Cameron Mackintosh on ”Stephen Sondheim’s Old Friends”: ‘We knew we had his blessing, and he helped shape it’

Stephen Sondheim and Cameron Mackintosh
Stephen Sondheim and Cameron Mackintosh
© Dan Wooller
Twas the week before Christmas, and all through Mackintosh House, final touches were being added to the broadcast version of Stephen Sondheim’s Old Friends, the 130-minute celebration of the late, great composer and lyricist – responsible for the likes of Follies, Sweeney Todd, A Little Night Music, Sunday in the Park with George, Company and so many more.

Conceived and produced by Cameron Mackintosh, it was originally performed live in May at the Sondheim Theatre, acting as a fundraiser for the Stephen Sondheim Foundation, created in Sondheim’s will to help early-stage writers and composers.

Sitting and chatting to Mackintosh that week inside his office, overlooking Shaftesbury Avenue and nestled above the Gielgud Theatre, naturally a large portion of the conversation revolved around Sondheim’s unceasing creative endeavours, and the historic “Old Friends” event. Reverentially, Mackintosh described it as: “It was one of the most special nights for one of the most special men of all time.”

On the wall in Mackintosh’s office was a portrait of Sondheim, courtesy of Francis Hamel – a striking piece from 2015, it seems to show the musical master bristling with a glowing fervour, aware that he has a creative itch to scratch. It felt alive, quietly smouldering as Mackintosh discussed his old friend.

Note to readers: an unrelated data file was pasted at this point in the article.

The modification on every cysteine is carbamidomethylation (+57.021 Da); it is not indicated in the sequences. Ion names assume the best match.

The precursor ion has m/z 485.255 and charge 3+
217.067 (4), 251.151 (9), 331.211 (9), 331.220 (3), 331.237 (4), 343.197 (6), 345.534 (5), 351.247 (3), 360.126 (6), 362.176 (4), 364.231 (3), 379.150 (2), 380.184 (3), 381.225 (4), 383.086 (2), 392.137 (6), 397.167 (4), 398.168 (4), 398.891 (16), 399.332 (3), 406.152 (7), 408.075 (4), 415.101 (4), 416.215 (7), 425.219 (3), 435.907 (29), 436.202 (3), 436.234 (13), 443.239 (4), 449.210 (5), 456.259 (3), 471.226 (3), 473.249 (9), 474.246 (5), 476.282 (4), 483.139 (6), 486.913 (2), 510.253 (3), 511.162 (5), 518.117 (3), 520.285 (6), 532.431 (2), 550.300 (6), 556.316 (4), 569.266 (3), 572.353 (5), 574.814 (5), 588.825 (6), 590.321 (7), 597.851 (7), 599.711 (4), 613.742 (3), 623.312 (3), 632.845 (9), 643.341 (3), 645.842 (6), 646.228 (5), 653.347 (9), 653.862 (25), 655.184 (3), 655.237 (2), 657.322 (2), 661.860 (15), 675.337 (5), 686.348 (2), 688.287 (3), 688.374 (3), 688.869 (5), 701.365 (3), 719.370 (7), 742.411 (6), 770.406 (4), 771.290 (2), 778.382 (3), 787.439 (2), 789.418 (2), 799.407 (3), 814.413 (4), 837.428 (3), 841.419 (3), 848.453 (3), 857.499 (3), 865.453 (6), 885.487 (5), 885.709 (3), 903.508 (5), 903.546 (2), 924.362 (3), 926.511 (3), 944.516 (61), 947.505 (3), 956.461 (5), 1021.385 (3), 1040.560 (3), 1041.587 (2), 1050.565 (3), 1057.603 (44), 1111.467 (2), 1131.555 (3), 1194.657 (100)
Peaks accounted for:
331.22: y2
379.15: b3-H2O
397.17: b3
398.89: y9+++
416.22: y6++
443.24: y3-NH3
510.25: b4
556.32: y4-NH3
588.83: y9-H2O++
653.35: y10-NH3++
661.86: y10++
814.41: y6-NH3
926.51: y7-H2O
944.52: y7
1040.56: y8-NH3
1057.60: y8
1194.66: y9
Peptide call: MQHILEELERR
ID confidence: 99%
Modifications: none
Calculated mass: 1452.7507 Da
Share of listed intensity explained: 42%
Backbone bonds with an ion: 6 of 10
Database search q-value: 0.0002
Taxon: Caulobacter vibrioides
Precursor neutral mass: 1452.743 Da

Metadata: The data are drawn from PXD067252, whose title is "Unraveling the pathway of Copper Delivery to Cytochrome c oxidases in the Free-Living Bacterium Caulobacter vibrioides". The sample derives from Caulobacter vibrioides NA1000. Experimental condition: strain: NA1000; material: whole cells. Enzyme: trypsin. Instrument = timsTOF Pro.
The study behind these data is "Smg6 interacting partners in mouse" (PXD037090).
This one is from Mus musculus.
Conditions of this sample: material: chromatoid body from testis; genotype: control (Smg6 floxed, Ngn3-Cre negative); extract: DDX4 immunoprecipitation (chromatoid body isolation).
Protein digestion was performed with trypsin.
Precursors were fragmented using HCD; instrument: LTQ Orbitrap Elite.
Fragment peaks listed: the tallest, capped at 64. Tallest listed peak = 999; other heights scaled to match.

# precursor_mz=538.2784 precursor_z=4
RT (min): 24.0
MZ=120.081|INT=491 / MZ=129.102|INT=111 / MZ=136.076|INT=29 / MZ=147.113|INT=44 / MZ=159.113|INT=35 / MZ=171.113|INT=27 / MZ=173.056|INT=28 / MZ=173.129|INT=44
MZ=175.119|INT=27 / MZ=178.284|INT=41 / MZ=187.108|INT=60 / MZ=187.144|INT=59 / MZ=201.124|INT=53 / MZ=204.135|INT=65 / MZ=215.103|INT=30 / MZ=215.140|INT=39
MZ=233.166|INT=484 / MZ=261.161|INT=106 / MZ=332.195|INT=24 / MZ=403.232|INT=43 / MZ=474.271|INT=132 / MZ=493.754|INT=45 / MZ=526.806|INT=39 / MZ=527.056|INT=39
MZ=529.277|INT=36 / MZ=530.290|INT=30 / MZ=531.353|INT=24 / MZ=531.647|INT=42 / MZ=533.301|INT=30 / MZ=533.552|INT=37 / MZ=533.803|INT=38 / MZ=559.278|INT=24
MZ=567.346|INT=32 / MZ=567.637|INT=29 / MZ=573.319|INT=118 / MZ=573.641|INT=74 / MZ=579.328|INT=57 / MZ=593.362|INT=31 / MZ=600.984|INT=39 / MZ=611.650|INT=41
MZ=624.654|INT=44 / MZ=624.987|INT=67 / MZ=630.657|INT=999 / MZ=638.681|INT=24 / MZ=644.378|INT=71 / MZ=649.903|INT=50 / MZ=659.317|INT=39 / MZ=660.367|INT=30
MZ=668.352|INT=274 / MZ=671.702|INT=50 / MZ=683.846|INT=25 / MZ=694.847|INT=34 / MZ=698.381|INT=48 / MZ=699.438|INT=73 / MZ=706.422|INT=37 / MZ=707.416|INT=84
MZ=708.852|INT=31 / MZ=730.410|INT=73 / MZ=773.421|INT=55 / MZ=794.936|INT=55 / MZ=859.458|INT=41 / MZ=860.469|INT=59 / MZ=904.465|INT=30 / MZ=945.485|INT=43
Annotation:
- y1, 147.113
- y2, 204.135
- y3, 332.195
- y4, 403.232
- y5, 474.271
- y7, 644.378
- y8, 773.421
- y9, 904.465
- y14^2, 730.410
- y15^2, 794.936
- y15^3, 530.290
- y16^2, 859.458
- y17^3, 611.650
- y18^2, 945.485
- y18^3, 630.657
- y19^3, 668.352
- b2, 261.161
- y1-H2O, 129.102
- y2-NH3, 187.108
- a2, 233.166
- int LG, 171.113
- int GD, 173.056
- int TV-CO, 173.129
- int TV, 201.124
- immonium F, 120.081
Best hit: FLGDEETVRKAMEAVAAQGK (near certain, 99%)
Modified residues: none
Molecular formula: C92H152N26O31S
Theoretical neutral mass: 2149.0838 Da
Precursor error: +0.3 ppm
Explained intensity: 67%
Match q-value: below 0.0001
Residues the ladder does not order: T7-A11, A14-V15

Stephen Sondheim’s Old Friends may have felt like a direct response to Sondheim’s passing, but its origins came a lot earlier. Mackintosh explains: “The germ of the show was started during Covid, with me and Steve. Steve was obviously locked up in Connecticut and I was in Somerset, wondering ‘what on earth are we going to do to get everything back up'”.

It was at this time that Sondheim suggested a follow-up to two of the pair’s previous musicals revue productions – Side by Side by Sondheim, which premiered at the (now defunct) Mermaid Theatre in London in 1976, followed by Putting it Together, first seen in Oxford in 1992 and produced by Mackintosh alongside Julia McKenzie before being staged on Broadway and in London.

In the midst of isolation, the pair started to work, Mackintosh says: “Putting It Together was never seen all that much, and initially we really wanted to do something different to Side by Side. We started writing our own lists – some things he put on his lists, some things I put on mine. Then all of a sudden lockdown was coming to an end and we had to go back and try and get shows on – he had Company on Broadway, amongst other things, and I had all of my productions across the world.

“I did see him at the end of the last year, just before he died, and we touched on the revue again. But by and large we hadn’t developed it much further, other than him saying ‘we must really get this done.’ His death came and, over the Christmas holidays last year I collated his notes and my notes, and brought it all to Matthew [Bourne, who co-directed the evening with Maria Friedman] and it went from there.”